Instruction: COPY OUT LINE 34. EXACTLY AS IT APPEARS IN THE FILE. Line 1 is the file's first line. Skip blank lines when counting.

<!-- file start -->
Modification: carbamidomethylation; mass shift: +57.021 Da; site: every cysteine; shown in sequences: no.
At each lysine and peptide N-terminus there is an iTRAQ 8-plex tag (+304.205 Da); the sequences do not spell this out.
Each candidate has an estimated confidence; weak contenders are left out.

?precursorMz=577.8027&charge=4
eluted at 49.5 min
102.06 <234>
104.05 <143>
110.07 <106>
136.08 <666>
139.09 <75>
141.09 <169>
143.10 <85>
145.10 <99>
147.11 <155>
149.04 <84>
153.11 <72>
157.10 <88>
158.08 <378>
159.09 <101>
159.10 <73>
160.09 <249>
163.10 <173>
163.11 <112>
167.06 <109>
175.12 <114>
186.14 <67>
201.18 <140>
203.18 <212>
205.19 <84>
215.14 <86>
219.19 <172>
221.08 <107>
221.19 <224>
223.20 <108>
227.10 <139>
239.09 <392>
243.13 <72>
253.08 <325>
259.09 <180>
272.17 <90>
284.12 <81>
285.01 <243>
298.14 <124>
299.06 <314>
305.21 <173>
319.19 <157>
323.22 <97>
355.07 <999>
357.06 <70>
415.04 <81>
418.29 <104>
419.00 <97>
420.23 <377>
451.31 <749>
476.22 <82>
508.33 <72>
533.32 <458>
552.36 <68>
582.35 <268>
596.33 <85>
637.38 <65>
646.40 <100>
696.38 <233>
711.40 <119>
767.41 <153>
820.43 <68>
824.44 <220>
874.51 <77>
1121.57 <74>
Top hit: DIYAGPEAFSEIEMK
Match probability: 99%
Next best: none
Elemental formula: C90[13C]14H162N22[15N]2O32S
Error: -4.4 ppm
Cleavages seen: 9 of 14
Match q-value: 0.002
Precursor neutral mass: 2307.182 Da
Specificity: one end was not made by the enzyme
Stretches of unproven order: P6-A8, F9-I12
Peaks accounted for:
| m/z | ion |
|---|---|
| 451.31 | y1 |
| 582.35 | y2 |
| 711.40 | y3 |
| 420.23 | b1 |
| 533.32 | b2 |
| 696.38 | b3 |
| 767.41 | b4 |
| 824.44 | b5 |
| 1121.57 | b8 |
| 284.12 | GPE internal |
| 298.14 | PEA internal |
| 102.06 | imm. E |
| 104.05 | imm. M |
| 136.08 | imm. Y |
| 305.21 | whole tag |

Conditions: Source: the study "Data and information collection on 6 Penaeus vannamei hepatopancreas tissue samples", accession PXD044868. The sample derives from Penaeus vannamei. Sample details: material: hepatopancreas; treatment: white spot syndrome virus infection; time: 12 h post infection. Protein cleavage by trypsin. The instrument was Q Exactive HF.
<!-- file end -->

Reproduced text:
223.20 <108>